THE SPANISH LANGUAGE
is the second most spoken language in the world due to the number of speakers who claim it as their native tongue (after Mandarin Chinese). It is spoken as a first and second language amongst 450 and 500 million people. It is the third most spoken language as a first or second language after Mandarin Chinese and English combined, and is the mother tongue to 400 million people worldwide... Read more
PERÚ Country Profile
The Republic of Peru is a country in western South America, bordering Ecuador and Colombia to the north, Brazil to the east, Bolivia to the south-east, Chile to the south, and the Pacific Ocean to the west.
In addition to being known as the cradle of the Inca empire, Peru is the home of many indigenous ethnic groups, and it was the seat of the Viceroyalty of Peru, with jurisdiction over all of Spanish South America.
.: Total: 1,285,220 km² (20th) 496,222 sq mi
.: Water (%): 8.80
.: From Spain declared 28 July 1821
.: Spanish, Quechua, Aymara
.: July 2009 estimate 31,000,000 (70th)
.: 2005 census: 27,219,266
.: Density: 22/km² (183rd) 57/sq mi
The land of gold and of the sun-worshipping Incas, Peru was sixteenth-century Europe’s major source of treasure and once the home of the largest empire in the Americas. Since then, the riches of the Incas have fuelled the world’s imagination, although much of the country’s appeal lies in the sheer beauty of its landscapes, the abundance of wildlife and the strong, colourful character of the people.
Ancient ruins only hint at the first chapter of the story. Although the bloody Spanish Conquest shattered the traditional Inca world in the 1500s, the legacy of ancient cultures is still very much alive. Roughly half of Peru’s 23 million people are of pure Indian origin, often living in remote mountain villages. They still speak the Quechua or Aymara tongue of their ancestors and many of their beliefs and customs are a mixture of traditional Andean ways and the culture brought by the Spanish conquistadors. Peru remains one of the world’s great travel destinations- come experience the mystic!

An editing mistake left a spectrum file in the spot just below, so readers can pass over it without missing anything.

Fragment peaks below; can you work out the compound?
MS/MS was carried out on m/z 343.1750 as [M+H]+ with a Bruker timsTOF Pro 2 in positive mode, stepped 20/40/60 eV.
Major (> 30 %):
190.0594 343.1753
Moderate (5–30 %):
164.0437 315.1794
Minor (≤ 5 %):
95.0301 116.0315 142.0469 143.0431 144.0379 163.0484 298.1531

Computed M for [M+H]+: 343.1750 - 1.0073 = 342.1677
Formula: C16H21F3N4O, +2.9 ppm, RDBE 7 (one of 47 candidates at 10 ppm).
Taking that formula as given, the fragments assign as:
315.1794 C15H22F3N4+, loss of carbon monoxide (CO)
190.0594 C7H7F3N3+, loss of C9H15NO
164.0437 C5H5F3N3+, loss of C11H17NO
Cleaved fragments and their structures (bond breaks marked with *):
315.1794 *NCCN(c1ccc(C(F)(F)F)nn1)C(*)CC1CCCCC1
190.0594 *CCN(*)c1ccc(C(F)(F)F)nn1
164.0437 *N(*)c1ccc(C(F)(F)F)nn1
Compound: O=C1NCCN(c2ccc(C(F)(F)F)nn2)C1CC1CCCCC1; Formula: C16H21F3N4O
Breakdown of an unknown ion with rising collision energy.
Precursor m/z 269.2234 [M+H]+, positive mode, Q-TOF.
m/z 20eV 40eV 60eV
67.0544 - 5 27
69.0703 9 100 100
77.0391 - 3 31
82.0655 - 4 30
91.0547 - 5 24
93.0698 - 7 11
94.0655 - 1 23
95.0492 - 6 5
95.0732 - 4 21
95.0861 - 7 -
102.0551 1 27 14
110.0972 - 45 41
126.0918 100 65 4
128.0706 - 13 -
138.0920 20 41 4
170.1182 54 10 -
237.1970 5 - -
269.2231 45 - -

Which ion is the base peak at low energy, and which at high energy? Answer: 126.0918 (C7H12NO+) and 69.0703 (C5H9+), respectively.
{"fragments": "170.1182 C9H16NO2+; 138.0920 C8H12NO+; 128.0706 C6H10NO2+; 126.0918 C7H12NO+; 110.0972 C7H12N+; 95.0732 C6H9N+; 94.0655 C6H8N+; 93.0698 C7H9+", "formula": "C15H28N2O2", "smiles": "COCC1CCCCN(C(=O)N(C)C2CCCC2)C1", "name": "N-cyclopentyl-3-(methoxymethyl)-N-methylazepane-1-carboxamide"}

INFORMATION ABOUT PERU
PEOPLE AND CULTURE PERU
Art prior to Spanish colonization concentrated almost entirely upon the production of fine pottery, metalwork, stonecraft and textiles. The Spanish subsequently introduced their version of urban planning, with cities laid out in a checkerboard fashion, and constructed mansions, churches and monasteries, which mimicked Spanish renaissance or Spanish early baroque. Over time, these European styles increasingly showed signs of a native Indian influence, leading to a style known as mestizo. The best examples of mestizo architecture can be found in the churches around Puno and Arequipa. Painting too mimicked European influences but as local artists grew more confident, a new and distinctive Cusco style developed, in which artists turned their attention away from the visible world, and concentrated instead on fairytale and fable. The influence of these works on artist Paul Gauguin, who spent his childhood in Lima, is noticeable.
Peruvian music is almost entirely folk music, while its literature encompasses everything from independence-inspired polemic to the anarchic individualism of its many poets and the boyhood reveries of the internationally renowned author Mario Vargas Llosa.